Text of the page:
Perrysburg faces more classroom crowding
Written by PETER KUEBECK Sentinel Staff Writer
Tuesday, 19 March 2013 09:49
PERRYSBURG - Classroom space is increasingly at a premium in the district, and the issue is coming to a head.
At Monday's school board meeting, Superintendent Tom Hosler outlined the space concerns for the burgeoning schools - and the issues the district will face as early as next year.
"That puts us in a position where we're looking at a need for more classrooms," he said.
For the 2013-2014 school year, for instance, Hosler stated that Fort Meigs elementary will need five new classrooms to accommodate a new fifth grade class among others, including an all-day kindergarten room if the district selects ADK as the primary option. Frank Elementary will need six classrooms to accommodate a new fifth grade, second grade and first grades, a special needs room, and two all-day kindergarten rooms. A new fifth grade teacher at both of those schools has also been recommended.
The district currently serves more than 4,800 students spread out amongst four elementaries, the junior high and the high school. The student population has grown by 1.5 percent annually over the last six years.
"We know that the community is going to continue to grow and we've seen that each year," he said.
In 2011, a 16-member Strategic Facilities Committee was convened, and worked for 10 months. They supported a plan to build a seventh and eighth grade school building on the high school campus, and use the current junior high school for fifth and sixth grade students. The cost of that project could be as much as $38 million in total.
Hosler recounted this proposal at the meeting, noting hopes that a facilities plan will be finalized by the end of 2013, with a levy, if need be, put on the ballot in November of 2014 or 2015 to pay for any new construction. Construction would likely be completed in 2018, assuming positive outcomes.
"One common thread through all this was that doing nothing was not a viable option," said Hosler.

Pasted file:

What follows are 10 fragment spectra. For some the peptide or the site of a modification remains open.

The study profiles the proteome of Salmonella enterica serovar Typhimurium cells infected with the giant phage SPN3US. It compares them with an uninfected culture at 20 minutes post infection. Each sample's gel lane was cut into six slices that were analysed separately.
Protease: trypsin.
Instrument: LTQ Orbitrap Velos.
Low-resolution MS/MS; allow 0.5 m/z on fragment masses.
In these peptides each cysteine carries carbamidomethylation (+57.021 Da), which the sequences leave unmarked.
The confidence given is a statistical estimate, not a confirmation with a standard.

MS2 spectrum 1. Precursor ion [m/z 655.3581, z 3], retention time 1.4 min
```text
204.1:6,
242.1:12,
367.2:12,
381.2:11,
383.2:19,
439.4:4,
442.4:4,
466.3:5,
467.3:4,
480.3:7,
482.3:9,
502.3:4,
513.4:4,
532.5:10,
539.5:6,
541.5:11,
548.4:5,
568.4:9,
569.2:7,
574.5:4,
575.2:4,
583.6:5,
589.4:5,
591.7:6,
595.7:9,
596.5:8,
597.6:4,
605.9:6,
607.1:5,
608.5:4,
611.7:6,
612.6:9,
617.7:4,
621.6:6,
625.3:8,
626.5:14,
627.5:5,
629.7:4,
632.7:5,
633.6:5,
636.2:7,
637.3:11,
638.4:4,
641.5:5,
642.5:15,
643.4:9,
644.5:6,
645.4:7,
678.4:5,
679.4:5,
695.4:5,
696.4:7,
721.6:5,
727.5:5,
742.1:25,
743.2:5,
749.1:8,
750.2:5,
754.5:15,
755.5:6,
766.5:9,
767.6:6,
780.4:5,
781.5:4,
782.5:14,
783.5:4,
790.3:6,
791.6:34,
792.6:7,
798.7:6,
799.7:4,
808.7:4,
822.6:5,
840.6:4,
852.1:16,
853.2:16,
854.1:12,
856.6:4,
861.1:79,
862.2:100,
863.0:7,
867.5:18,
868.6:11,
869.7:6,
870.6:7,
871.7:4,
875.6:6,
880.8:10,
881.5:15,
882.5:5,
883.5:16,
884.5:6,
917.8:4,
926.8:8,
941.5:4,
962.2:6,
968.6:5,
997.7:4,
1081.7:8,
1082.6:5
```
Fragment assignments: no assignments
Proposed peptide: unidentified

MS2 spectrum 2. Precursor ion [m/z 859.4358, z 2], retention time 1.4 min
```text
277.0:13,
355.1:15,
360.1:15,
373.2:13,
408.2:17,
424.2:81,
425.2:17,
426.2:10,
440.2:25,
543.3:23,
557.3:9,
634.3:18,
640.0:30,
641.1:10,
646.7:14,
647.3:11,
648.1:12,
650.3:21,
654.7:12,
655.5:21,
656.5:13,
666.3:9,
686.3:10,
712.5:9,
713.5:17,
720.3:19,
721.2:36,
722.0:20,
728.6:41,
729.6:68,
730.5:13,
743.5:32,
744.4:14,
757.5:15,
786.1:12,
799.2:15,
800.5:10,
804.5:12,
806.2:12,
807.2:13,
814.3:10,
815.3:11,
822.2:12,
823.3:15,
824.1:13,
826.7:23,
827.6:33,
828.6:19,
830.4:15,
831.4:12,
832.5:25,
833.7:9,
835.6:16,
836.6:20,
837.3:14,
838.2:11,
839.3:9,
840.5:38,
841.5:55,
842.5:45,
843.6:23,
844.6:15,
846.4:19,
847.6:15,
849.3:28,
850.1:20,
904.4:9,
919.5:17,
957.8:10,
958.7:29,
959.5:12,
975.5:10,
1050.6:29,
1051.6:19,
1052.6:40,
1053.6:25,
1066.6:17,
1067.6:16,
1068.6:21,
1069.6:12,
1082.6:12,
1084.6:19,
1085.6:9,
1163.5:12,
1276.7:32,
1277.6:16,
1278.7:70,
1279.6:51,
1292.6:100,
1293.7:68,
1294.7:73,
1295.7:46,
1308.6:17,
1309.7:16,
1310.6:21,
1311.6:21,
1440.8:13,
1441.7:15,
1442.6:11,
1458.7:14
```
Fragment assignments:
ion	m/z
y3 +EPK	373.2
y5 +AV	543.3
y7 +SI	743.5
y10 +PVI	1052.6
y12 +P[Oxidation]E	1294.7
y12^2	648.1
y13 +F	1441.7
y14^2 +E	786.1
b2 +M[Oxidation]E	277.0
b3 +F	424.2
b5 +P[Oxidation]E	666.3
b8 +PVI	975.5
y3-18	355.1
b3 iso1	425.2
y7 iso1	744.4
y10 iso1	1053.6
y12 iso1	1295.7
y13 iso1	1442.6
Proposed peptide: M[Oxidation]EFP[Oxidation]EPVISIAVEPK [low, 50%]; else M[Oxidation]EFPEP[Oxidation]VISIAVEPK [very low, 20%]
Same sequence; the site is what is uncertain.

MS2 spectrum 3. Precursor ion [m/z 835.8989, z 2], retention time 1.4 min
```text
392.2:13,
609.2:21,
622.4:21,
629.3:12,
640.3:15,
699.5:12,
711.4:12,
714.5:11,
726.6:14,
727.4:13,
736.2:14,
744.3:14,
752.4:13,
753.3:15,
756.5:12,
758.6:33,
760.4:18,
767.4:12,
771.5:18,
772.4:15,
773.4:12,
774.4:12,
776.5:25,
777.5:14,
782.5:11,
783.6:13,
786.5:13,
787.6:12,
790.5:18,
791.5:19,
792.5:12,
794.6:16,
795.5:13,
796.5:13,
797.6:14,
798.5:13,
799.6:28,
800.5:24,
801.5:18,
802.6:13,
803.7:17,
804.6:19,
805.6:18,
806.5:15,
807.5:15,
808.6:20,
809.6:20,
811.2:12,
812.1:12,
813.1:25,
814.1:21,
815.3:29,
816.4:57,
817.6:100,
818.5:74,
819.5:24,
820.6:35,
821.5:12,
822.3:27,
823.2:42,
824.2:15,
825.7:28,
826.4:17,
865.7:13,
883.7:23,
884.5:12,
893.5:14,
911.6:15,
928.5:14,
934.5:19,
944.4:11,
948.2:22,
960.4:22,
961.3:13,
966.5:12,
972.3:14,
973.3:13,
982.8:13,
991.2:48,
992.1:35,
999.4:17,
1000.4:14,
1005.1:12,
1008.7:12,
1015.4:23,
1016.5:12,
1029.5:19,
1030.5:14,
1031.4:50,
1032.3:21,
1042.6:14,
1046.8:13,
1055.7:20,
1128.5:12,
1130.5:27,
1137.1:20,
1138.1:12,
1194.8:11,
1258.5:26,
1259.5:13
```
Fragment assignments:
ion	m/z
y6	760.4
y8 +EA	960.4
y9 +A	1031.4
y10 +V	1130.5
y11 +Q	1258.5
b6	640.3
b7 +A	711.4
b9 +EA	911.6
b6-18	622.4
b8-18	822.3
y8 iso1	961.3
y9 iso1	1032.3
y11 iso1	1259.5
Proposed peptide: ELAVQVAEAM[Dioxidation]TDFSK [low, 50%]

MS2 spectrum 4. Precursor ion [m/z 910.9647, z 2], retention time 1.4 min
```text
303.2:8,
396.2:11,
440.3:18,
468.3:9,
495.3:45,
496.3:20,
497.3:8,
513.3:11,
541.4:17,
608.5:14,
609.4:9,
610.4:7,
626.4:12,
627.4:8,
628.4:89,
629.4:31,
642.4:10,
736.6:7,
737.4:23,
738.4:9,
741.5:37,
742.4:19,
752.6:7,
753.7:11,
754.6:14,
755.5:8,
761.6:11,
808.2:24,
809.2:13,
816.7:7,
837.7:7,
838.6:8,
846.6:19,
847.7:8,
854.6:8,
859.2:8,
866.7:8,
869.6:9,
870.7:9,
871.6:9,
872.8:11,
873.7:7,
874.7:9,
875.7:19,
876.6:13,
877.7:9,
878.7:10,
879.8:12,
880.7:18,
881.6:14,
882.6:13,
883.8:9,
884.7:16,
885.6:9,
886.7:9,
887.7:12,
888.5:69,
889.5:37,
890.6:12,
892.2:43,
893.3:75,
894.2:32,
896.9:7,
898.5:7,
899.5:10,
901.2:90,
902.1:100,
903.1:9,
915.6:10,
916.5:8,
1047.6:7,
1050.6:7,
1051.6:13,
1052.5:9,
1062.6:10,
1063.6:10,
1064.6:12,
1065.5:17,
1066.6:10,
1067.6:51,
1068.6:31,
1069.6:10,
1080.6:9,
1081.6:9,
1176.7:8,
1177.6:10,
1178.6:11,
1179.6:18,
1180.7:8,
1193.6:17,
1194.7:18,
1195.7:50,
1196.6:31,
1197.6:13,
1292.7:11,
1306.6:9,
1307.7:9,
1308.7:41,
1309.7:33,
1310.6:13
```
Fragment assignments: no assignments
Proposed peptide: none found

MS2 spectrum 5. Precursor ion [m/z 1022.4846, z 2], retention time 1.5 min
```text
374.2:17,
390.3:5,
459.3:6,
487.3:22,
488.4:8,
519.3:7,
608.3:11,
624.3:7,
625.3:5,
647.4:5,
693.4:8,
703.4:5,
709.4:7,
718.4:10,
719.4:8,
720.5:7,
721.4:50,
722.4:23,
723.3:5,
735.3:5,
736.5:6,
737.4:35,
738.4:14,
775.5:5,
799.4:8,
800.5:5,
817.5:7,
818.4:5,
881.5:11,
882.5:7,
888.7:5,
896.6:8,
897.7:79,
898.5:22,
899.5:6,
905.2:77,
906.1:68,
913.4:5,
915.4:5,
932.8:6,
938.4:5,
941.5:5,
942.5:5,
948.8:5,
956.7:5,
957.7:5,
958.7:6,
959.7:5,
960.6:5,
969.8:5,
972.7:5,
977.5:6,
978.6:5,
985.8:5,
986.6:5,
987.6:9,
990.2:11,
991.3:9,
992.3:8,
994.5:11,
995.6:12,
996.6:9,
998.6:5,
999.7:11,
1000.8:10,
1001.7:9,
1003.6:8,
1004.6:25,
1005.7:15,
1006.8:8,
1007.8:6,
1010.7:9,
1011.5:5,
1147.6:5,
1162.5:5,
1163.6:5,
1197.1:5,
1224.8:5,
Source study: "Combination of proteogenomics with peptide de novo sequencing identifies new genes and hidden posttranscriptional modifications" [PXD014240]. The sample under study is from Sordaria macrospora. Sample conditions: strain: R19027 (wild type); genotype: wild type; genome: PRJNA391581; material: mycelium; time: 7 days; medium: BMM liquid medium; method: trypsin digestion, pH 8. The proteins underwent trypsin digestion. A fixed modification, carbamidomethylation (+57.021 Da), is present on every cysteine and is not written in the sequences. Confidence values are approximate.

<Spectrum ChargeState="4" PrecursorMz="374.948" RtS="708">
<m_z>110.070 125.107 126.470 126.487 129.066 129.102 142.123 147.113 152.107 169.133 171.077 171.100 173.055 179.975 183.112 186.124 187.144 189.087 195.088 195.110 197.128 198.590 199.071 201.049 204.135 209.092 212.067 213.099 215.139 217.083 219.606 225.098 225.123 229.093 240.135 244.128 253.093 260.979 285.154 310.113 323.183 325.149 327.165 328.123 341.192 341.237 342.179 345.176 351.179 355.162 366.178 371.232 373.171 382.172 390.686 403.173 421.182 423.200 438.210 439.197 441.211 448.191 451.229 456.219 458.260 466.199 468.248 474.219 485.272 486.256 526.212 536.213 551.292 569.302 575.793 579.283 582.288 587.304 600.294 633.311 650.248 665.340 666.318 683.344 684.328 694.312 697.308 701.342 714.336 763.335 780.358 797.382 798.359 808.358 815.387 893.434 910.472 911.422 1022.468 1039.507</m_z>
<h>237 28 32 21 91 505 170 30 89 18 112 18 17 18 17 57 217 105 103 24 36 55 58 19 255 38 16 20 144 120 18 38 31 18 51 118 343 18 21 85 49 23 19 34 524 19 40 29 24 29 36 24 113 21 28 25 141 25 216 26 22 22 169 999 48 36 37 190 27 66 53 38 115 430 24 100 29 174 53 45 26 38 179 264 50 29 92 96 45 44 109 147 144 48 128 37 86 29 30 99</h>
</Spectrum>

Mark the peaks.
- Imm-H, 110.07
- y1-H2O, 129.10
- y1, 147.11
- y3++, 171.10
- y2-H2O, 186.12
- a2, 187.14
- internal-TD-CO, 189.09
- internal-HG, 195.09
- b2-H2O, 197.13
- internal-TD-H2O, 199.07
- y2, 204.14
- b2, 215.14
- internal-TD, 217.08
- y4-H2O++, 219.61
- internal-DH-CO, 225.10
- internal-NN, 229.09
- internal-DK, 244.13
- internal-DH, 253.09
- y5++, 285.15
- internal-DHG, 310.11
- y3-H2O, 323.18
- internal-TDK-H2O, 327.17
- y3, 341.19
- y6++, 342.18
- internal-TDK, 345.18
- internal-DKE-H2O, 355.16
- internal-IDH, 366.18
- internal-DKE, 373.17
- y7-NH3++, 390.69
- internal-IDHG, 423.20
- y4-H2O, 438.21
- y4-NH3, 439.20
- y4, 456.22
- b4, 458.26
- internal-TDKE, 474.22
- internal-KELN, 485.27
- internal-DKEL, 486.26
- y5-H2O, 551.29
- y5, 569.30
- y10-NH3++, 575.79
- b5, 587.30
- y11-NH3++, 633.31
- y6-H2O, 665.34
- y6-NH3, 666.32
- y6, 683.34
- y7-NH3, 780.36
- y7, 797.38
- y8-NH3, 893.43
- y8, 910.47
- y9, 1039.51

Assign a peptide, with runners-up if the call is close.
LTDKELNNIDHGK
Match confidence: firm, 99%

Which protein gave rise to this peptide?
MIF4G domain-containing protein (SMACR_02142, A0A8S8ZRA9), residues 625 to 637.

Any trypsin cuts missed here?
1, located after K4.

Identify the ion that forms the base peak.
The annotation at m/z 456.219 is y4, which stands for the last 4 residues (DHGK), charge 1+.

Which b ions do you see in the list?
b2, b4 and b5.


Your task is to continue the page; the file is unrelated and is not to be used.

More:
Exacerbating the question is all-day kindergarten, which is increasingly popular in the district - but which also requires a great deal of space. Enrollment for kindergarten is currently underway, and the district is on pace to surpass the current year's 55 percent of youngsters participating in ADK.
"We're the managers of the district," said board member Mark Schoenlein, "so we have to support what you (Hosler) want to do. But ADK is going to continue to aggravate the situation" in terms of space.
"It's really a question of when, not if, the state requires it," said member Walt Edinger. The cost to the district of ADK for all kindergartners could top $500,000 annually.
Aging facilities are also an issue. Three of the elementaries are more than 30 years old, and the oldest, Toth, will be 60 this year; the junior high was built in 1964. Custodial space and break rooms have been converted into classrooms at Fort Meigs Elementary, for instance, and the space issues have created a number of problems at the junior high, where the orchestra is forced to practice in corners of the school's auditorium, and student lunch times are staggered over nearly three hours.
About 15 portable classrooms have been used recently throughout the district to accommodate the growing student population.
Hosler indicated that he did not expect a decision now, but asked for questions for a later meeting.
In further business, the board heard that outgoing Rossford Interim Superintendent Bill McFarland may be hired to the post of principal at Woodland Elementary - a position to be vacated by current principal Daniel Creps, who was officially named Monday night as Rossford's superintendent.
"We have a tentative start date of April 8 for Bill, and we are hoping to have him work 'til the middle of June. So we're moving forward with that." A special meeting to approve McFarland and accept Creps' resignation was tentatively scheduled for March 25. The Rossford school board raised eyebrows last week by announcing their choice of superintendent - and signing Creps to an initial contract - without an official vote. They were expected to confirm Creps at their regular meeting Monday night.
In other matters, the board:
• Recognized the high school's 15 Ohio Governor's Youth Art Exhibition finalists, and state winners Jenna Doore, Pamela Ocala, Tyler Saner, and Emily Wyrick.
• Watched an anti-bullying video made by fifth-grade Excel students at Woodland. The video was introduced by their teacher, Gina Heurig.
• Announced an anti-bullying summit to be held in the auditorium of the Commodore Building, Thursday at 7 p.m.
• Discussed suggestions for how the structure and flow of the board meetings might be altered for efficiency. Schoenlein asked if Powerpoint presentations could be made shorter - limited, for instance, to five or seven slides. "Too many slides," he said.